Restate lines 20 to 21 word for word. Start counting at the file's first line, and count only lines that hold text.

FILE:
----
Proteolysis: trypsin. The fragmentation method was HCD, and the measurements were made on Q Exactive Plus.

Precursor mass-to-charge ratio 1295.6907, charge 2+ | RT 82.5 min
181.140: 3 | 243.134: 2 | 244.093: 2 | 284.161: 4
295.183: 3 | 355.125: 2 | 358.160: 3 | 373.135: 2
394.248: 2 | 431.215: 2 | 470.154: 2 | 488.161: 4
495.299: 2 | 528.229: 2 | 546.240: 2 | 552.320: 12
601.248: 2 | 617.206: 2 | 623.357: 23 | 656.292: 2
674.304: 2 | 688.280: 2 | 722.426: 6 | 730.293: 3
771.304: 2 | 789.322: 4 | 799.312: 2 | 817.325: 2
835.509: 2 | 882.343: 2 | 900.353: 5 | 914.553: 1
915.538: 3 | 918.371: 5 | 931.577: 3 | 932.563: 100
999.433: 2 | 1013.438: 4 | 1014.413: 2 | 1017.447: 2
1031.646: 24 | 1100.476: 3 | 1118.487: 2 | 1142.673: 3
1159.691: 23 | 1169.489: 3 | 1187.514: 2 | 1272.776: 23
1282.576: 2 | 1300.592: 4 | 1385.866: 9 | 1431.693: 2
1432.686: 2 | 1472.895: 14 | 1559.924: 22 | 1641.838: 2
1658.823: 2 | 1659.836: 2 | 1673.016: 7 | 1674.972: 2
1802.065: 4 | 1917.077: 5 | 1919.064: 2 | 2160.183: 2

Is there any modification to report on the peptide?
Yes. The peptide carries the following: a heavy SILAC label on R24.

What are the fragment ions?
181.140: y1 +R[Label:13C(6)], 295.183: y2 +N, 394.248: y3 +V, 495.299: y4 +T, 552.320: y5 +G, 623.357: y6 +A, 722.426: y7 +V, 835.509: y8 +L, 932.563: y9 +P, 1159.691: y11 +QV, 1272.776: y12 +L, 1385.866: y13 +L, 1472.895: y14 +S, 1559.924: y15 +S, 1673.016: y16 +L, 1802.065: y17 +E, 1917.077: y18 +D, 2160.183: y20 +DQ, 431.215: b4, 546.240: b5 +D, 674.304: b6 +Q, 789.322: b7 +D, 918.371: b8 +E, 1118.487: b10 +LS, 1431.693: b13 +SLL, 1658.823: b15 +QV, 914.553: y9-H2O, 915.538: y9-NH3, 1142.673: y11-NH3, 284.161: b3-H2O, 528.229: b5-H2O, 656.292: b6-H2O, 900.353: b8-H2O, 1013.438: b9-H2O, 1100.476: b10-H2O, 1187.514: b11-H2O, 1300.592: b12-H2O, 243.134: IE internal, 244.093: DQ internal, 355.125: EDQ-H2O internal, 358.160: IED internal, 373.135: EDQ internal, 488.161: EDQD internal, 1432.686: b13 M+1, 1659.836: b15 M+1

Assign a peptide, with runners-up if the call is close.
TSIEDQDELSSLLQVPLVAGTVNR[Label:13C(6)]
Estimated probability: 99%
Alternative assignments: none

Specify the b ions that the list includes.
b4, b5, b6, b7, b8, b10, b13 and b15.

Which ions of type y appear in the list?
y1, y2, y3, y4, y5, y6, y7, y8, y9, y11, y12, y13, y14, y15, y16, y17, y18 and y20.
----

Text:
Yes. The peptide carries the following: a heavy SILAC label on R24.

What are the fragment ions?